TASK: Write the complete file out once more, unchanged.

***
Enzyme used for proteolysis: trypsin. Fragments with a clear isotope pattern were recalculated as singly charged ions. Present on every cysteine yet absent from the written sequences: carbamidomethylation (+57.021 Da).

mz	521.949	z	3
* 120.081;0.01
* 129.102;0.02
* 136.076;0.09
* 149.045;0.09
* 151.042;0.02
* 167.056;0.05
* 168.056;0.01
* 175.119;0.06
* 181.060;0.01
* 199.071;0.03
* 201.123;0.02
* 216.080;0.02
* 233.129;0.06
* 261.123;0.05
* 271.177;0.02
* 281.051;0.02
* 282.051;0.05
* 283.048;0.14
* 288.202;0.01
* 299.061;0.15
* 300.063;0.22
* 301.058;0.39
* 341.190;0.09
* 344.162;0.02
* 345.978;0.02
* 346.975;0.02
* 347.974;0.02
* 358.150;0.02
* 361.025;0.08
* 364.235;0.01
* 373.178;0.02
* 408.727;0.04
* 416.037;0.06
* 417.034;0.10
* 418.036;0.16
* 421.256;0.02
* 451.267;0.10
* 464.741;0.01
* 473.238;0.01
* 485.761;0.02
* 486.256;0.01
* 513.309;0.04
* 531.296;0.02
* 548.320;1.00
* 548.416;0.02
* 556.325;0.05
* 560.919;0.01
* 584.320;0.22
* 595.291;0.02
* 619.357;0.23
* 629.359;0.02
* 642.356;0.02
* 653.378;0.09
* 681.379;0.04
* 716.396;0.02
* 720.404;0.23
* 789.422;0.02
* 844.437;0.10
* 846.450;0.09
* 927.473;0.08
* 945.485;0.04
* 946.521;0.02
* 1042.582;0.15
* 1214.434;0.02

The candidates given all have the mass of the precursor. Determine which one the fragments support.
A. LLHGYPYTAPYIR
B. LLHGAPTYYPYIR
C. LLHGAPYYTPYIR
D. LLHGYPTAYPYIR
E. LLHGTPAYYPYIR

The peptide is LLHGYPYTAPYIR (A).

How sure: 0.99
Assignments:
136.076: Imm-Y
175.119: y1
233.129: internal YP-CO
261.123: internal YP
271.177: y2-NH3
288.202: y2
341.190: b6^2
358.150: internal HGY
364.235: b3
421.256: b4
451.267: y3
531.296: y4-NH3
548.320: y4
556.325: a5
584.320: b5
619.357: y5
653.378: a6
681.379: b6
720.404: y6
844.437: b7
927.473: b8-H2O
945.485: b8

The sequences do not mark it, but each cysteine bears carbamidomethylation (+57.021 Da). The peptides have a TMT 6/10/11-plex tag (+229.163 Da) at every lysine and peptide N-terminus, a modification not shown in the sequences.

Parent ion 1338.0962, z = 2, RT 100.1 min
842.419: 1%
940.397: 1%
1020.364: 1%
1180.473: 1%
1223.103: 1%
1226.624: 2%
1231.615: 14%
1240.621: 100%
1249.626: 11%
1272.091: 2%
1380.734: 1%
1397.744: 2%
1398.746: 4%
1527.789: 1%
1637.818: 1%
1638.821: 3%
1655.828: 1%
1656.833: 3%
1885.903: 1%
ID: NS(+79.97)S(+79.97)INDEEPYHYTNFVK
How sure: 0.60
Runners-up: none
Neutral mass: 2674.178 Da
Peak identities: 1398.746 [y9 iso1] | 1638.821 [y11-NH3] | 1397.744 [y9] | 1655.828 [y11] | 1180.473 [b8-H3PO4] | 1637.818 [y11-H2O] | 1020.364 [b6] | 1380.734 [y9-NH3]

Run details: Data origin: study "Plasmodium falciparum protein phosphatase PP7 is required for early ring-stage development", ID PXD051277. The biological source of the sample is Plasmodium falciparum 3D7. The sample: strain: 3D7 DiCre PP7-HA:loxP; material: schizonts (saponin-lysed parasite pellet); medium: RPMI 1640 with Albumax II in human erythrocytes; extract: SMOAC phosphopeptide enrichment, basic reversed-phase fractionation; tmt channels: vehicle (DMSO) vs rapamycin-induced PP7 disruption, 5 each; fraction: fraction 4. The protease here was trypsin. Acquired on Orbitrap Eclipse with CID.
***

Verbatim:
Enzyme used for proteolysis: trypsin. Fragments with a clear isotope pattern were recalculated as singly charged ions. Present on every cysteine yet absent from the written sequences: carbamidomethylation (+57.021 Da).

mz	521.949	z	3
* 120.081;0.01
* 129.102;0.02
* 136.076;0.09
* 149.045;0.09
* 151.042;0.02
* 167.056;0.05
* 168.056;0.01
* 175.119;0.06
* 181.060;0.01
* 199.071;0.03
* 201.123;0.02
* 216.080;0.02
* 233.129;0.06
* 261.123;0.05
* 271.177;0.02
* 281.051;0.02
* 282.051;0.05
* 283.048;0.14
* 288.202;0.01
* 299.061;0.15
* 300.063;0.22
* 301.058;0.39
* 341.190;0.09
* 344.162;0.02
* 345.978;0.02
* 346.975;0.02
* 347.974;0.02
* 358.150;0.02
* 361.025;0.08
* 364.235;0.01
* 373.178;0.02
* 408.727;0.04
* 416.037;0.06
* 417.034;0.10
* 418.036;0.16
* 421.256;0.02
* 451.267;0.10
* 464.741;0.01
* 473.238;0.01
* 485.761;0.02
* 486.256;0.01
* 513.309;0.04
* 531.296;0.02
* 548.320;1.00
* 548.416;0.02
* 556.325;0.05
* 560.919;0.01
* 584.320;0.22
* 595.291;0.02
* 619.357;0.23
* 629.359;0.02
* 642.356;0.02
* 653.378;0.09
* 681.379;0.04
* 716.396;0.02
* 720.404;0.23
* 789.422;0.02
* 844.437;0.10
* 846.450;0.09
* 927.473;0.08
* 945.485;0.04
* 946.521;0.02
* 1042.582;0.15
* 1214.434;0.02

The candidates given all have the mass of the precursor. Determine which one the fragments support.
A. LLHGYPYTAPYIR
B. LLHGAPTYYPYIR
C. LLHGAPYYTPYIR
D. LLHGYPTAYPYIR
E. LLHGTPAYYPYIR

The peptide is LLHGYPYTAPYIR (A).

How sure: 0.99
Assignments:
136.076: Imm-Y
175.119: y1
233.129: internal YP-CO
261.123: internal YP
271.177: y2-NH3
288.202: y2
341.190: b6^2
358.150: internal HGY
364.235: b3
421.256: b4
451.267: y3
531.296: y4-NH3
548.320: y4
556.325: a5
584.320: b5
619.357: y5
653.378: a6
681.379: b6
720.404: y6
844.437: b7
927.473: b8-H2O
945.485: b8

The sequences do not mark it, but each cysteine bears carbamidomethylation (+57.021 Da). The peptides have a TMT 6/10/11-plex tag (+229.163 Da) at every lysine and peptide N-terminus, a modification not shown in the sequences.

Parent ion 1338.0962, z = 2, RT 100.1 min
842.419: 1%
940.397: 1%
1020.364: 1%
1180.473: 1%
1223.103: 1%
1226.624: 2%
1231.615: 14%
1240.621: 100%
1249.626: 11%
1272.091: 2%
1380.734: 1%
1397.744: 2%
1398.746: 4%
1527.789: 1%
1637.818: 1%
1638.821: 3%
1655.828: 1%
1656.833: 3%
1885.903: 1%
ID: NS(+79.97)S(+79.97)INDEEPYHYTNFVK
How sure: 0.60
Runners-up: none
Neutral mass: 2674.178 Da
Peak identities: 1398.746 [y9 iso1] | 1638.821 [y11-NH3] | 1397.744 [y9] | 1655.828 [y11] | 1180.473 [b8-H3PO4] | 1637.818 [y11-H2O] | 1020.364 [b6] | 1380.734 [y9-NH3]

Run details: Data origin: study "Plasmodium falciparum protein phosphatase PP7 is required for early ring-stage development", ID PXD051277. The biological source of the sample is Plasmodium falciparum 3D7. The sample: strain: 3D7 DiCre PP7-HA:loxP; material: schizonts (saponin-lysed parasite pellet); medium: RPMI 1640 with Albumax II in human erythrocytes; extract: SMOAC phosphopeptide enrichment, basic reversed-phase fractionation; tmt channels: vehicle (DMSO) vs rapamycin-induced PP7 disruption, 5 each; fraction: fraction 4. The protease here was trypsin. Acquired on Orbitrap Eclipse with CID.